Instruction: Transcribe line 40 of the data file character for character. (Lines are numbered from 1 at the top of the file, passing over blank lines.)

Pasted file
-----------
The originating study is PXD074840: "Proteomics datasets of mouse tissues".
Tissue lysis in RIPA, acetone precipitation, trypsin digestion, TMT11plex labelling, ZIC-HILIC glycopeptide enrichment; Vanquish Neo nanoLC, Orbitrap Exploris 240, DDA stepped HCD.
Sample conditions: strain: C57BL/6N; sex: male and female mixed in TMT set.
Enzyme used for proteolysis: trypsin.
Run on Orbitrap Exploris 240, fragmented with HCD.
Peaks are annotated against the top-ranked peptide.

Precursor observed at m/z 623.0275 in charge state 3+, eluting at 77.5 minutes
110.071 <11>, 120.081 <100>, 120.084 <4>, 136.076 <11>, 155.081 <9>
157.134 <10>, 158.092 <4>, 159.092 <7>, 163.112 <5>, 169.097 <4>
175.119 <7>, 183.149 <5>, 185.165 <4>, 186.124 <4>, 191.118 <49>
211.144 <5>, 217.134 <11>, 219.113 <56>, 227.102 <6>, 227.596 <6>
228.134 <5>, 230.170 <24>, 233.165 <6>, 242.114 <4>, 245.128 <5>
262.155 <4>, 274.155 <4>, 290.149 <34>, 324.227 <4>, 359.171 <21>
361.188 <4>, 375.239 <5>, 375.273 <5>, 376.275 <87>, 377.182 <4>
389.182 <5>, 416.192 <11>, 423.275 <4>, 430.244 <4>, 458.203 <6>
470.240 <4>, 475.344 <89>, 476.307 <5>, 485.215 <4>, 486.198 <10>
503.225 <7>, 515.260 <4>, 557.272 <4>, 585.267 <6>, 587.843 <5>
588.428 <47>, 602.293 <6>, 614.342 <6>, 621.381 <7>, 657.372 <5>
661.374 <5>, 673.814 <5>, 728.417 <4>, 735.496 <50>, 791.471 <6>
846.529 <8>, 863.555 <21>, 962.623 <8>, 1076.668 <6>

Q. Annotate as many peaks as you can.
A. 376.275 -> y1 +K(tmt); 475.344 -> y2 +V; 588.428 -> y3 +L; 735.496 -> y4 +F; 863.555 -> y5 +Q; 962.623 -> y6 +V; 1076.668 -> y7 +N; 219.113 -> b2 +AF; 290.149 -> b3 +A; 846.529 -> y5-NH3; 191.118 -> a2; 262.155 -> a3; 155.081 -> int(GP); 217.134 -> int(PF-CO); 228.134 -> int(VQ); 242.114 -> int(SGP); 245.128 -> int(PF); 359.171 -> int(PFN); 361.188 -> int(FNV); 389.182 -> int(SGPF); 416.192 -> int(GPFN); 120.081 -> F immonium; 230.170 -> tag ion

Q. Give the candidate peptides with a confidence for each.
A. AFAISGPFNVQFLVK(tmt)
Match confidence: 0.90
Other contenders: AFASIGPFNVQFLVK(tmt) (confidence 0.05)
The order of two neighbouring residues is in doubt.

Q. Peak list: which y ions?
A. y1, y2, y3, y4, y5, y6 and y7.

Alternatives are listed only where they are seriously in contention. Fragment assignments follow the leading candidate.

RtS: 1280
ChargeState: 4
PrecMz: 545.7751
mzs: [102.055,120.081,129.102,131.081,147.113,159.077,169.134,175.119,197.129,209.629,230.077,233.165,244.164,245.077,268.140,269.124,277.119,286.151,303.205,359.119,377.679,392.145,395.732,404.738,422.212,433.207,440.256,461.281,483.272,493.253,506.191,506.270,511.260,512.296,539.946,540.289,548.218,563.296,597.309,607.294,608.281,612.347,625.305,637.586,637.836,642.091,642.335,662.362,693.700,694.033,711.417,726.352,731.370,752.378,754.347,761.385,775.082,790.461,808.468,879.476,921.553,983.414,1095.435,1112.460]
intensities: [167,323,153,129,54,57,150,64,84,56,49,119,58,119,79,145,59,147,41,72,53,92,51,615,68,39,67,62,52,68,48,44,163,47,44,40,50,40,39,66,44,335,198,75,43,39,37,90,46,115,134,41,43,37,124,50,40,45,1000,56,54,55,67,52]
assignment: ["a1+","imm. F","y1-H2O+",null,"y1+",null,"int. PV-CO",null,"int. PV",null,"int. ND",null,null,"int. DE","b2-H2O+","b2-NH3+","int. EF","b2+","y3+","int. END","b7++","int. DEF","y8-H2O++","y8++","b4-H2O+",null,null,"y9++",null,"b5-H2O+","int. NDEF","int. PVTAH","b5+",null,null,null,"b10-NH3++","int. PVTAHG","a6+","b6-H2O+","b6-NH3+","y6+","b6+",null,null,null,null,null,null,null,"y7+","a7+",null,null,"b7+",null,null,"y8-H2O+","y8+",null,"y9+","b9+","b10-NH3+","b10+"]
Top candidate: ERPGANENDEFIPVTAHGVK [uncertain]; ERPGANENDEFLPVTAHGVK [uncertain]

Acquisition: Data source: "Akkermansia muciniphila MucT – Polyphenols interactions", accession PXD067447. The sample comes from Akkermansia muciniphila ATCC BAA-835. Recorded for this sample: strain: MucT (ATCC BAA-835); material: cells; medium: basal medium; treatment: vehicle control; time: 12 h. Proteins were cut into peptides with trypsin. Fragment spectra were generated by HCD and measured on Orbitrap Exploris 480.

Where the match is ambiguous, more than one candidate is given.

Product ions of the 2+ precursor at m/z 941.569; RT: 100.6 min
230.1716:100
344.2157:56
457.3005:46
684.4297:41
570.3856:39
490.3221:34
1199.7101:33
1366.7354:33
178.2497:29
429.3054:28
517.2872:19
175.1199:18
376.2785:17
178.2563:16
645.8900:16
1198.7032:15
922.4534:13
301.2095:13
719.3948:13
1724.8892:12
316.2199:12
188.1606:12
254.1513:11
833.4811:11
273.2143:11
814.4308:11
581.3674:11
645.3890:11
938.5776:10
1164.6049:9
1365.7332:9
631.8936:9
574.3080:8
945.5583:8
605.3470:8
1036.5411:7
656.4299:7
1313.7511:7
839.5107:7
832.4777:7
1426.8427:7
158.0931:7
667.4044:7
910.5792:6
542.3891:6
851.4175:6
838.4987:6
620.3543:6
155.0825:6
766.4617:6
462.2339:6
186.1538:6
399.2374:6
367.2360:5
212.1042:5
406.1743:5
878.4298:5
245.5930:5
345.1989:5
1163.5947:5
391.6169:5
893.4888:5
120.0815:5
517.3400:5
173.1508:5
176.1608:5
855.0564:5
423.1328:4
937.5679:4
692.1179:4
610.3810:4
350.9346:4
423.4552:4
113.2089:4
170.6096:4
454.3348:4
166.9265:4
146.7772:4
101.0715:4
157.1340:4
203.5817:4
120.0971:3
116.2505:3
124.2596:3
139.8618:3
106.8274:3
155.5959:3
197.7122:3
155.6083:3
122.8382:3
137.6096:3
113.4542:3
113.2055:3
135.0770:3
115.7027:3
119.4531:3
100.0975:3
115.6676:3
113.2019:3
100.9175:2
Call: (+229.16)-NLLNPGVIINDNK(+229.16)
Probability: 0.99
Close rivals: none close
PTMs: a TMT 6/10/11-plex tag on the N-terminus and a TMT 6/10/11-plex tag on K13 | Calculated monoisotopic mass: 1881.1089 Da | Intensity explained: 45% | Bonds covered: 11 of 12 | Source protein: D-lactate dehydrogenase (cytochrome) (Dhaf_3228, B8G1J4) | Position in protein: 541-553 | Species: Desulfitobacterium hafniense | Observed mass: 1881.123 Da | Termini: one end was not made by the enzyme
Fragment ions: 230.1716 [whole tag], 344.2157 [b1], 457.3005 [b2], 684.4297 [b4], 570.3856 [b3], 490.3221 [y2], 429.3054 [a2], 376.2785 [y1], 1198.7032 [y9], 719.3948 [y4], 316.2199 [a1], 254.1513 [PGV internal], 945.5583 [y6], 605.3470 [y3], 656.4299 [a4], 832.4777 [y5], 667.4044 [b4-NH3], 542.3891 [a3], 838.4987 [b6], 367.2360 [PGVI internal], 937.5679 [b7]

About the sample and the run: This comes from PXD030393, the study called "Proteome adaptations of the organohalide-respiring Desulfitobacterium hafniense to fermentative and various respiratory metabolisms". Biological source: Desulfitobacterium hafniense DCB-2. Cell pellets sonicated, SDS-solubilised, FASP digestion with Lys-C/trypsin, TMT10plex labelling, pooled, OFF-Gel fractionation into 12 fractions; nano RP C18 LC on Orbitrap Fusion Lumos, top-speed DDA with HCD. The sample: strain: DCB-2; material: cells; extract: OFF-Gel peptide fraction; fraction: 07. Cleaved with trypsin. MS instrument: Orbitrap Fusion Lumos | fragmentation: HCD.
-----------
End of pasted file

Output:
Product ions of the 2+ precursor at m/z 941.569; RT: 100.6 min